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Re: [css3-images] Comments on object sizing terminology

From: L. David Baron <dbaron@dbaron.org>
Date: Thu, 22 Mar 2012 17:30:22 -0700
To: "Tab Atkins Jr." <jackalmage@gmail.com>
Cc: www-style@w3.org
Message-ID: <20120323003022.GA7398@pickering.dbaron.org>
On Thursday 2012-03-15 12:29 -0700, Tab Atkins Jr. wrote:
> >> > In the definition of "concrete object size", it says:
> >> >  # The concrete object size is the result of transforming an
> >> >  # object's intrinsic dimensions into a concrete size using its
> >> >  # specified size and default object size.
> >> > It seems to me that the concrete object size is a value computed
> >> > from three inputs (intrinsic dimensions, specified size, and default
> >> > object size).  I don't see why it's a transformation of the first in
> >> > particular.
> >>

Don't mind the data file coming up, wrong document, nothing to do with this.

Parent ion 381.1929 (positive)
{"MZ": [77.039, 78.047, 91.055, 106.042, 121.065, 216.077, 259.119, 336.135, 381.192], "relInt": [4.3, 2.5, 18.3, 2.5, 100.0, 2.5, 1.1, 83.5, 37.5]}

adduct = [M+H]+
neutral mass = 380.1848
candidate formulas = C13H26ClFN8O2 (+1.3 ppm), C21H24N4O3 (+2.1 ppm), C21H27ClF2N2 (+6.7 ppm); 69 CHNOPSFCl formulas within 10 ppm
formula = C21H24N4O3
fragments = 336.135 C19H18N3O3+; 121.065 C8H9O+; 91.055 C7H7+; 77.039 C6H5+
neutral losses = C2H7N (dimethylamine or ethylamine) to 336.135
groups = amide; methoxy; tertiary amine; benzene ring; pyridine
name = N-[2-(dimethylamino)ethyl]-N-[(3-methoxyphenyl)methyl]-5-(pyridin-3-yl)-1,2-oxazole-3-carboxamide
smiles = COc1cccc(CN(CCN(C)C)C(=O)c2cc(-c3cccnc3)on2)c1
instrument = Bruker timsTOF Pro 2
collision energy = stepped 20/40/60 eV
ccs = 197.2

> >> As far as I can tell, that's already what that sentence is saying.
> >
> > I'm just saying that the wording appears to imply that one of the
> > inputs is somehow different in character from the other two.  I
> > think the wording should instead imply that the concrete object size
> > is a function of three inputs and not put those inputs into two
> > categories.
> 
> How about this?
> 
> # The <i>concrete object size</i> is the result of combining an
> object's <i>intrinsic dimensions</i> and <i>specified size</i> with
> the <i>default object size</i> of the context it's used in, producing
> a rectangle with a definite width and height.

Seems good, although I'm not crazy about the use of "definite".
(Perhaps "definite width and height" could be "width and height that
are absolute lengths"?)  Perhaps some of the other uses of definite
could be replaced as well?

(My problem with "definite" is that it looks like a technical term
but doesn't actually appear to be one.)

-David

-- 
𝄞   L. David Baron                         http://dbaron.org/   𝄂
𝄢   Mozilla                           http://www.mozilla.org/   𝄂
Received on Friday, 23 March 2012 00:30:48 GMT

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